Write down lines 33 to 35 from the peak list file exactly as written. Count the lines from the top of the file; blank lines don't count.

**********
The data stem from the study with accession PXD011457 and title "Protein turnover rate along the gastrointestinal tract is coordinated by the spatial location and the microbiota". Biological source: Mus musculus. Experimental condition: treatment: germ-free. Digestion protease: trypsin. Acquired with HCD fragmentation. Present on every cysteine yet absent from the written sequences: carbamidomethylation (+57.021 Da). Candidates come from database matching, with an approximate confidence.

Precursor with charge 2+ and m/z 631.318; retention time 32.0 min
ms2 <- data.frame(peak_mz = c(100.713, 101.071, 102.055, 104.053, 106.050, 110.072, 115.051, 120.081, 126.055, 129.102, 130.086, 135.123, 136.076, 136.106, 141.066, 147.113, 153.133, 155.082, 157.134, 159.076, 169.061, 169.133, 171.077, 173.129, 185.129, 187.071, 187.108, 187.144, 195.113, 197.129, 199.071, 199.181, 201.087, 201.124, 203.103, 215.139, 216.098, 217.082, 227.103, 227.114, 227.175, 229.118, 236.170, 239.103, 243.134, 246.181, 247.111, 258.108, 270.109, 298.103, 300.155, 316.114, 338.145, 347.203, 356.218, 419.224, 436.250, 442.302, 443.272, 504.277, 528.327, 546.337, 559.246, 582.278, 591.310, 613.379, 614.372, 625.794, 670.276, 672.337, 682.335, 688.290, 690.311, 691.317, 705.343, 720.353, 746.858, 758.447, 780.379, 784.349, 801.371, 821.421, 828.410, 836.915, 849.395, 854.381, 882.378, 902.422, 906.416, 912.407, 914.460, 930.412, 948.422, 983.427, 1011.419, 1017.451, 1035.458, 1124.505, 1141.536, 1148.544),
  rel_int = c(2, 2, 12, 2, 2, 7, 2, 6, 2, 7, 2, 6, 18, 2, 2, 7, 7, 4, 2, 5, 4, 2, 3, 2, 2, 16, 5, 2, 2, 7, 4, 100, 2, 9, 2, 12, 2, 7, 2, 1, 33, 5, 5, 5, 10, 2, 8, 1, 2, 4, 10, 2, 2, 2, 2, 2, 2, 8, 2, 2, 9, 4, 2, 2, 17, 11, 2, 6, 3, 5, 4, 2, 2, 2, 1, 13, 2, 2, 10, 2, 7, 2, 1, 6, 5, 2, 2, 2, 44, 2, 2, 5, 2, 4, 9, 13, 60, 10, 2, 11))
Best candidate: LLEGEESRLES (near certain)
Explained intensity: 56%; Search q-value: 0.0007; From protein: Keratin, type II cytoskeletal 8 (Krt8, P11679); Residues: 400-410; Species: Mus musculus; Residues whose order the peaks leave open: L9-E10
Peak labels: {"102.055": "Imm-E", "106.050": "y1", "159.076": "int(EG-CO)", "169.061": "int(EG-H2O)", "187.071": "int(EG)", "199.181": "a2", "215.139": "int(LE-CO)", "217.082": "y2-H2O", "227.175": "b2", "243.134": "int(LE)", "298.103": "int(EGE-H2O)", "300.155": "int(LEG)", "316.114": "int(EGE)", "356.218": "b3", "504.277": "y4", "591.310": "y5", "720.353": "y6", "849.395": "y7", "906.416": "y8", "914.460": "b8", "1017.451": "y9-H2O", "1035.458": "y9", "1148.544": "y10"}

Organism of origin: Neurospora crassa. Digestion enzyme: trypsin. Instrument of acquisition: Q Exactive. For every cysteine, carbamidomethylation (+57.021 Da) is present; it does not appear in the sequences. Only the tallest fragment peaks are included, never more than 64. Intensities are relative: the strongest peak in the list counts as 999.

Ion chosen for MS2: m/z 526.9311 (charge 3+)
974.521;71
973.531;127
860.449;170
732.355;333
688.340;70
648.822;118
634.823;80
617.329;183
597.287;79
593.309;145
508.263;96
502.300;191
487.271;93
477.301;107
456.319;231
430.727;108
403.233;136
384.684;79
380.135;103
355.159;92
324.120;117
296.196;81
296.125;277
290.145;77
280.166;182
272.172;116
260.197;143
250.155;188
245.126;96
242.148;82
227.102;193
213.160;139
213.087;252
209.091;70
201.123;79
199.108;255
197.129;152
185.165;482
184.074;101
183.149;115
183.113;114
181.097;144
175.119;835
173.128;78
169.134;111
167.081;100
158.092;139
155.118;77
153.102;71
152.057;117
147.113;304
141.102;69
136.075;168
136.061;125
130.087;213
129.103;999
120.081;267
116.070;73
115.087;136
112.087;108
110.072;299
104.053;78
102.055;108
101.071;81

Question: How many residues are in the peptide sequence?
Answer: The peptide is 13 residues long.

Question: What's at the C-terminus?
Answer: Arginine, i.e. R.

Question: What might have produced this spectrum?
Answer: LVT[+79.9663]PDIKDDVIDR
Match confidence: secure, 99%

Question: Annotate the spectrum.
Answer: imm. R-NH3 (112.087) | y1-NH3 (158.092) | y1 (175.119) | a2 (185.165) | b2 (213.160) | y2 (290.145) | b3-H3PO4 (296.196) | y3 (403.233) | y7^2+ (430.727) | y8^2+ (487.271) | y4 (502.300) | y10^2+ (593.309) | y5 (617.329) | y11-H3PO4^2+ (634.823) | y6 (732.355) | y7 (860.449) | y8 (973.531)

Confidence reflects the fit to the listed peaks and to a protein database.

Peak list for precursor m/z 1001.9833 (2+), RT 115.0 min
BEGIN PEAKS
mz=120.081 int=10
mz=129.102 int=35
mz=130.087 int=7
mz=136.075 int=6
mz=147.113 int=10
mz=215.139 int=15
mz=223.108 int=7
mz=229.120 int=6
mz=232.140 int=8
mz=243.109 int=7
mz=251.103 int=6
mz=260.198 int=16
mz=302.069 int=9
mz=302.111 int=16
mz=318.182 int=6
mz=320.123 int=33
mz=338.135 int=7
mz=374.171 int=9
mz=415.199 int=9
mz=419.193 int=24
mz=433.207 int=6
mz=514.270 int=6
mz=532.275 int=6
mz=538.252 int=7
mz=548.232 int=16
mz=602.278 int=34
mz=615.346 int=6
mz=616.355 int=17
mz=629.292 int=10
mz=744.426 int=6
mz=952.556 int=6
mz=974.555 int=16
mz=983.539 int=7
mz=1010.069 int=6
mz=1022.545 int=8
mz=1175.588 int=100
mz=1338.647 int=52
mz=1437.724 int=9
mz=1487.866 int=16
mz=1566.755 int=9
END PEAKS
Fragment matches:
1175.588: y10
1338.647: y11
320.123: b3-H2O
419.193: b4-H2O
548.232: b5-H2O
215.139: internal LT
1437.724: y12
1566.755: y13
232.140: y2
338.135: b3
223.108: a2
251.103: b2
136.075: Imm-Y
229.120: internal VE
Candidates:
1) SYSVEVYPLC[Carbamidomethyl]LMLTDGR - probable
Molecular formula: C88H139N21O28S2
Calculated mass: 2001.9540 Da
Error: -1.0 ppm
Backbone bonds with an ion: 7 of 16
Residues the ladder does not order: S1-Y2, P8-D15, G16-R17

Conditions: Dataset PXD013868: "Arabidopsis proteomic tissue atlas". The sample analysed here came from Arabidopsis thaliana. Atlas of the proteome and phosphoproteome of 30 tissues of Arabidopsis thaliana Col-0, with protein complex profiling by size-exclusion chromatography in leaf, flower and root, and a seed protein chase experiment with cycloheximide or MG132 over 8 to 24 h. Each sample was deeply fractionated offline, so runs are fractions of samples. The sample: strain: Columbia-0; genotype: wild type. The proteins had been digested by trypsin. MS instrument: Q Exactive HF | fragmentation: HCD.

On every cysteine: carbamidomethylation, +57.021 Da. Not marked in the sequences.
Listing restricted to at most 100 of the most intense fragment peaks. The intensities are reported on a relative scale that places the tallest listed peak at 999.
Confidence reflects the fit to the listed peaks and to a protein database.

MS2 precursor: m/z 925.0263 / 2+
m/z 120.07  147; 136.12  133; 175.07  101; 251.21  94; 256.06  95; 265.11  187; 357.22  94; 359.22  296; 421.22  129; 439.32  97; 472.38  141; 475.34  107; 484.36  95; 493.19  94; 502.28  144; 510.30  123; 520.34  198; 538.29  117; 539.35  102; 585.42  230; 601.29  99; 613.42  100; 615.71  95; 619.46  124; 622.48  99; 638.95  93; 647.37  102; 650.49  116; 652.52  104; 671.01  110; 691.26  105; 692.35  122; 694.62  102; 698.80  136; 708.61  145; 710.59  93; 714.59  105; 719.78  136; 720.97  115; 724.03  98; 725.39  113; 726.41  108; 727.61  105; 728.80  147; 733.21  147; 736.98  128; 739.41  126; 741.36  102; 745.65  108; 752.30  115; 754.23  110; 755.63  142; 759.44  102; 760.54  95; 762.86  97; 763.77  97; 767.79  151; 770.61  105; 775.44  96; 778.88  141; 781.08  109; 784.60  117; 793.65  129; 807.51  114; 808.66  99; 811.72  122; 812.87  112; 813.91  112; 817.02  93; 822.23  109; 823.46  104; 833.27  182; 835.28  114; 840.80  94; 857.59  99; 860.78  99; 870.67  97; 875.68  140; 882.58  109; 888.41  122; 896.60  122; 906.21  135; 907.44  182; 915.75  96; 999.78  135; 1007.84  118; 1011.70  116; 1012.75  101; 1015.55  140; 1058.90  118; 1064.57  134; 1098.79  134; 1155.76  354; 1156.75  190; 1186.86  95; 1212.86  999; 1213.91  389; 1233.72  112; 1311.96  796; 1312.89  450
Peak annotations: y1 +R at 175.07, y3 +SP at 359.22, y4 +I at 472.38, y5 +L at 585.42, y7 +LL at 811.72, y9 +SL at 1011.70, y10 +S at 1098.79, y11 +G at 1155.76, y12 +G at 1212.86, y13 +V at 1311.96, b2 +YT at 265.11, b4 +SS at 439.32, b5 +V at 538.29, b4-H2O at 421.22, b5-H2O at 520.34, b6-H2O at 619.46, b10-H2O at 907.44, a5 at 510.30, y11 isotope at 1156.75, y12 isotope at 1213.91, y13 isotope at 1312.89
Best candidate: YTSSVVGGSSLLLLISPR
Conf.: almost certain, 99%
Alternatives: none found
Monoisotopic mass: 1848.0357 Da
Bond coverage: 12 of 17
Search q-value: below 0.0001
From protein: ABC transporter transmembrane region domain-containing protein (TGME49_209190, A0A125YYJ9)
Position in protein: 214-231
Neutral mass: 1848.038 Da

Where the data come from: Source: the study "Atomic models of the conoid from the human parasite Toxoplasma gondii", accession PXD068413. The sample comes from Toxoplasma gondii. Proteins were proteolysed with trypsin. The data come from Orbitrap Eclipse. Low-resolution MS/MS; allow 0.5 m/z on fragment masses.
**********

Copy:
290.145;77
280.166;182
272.172;116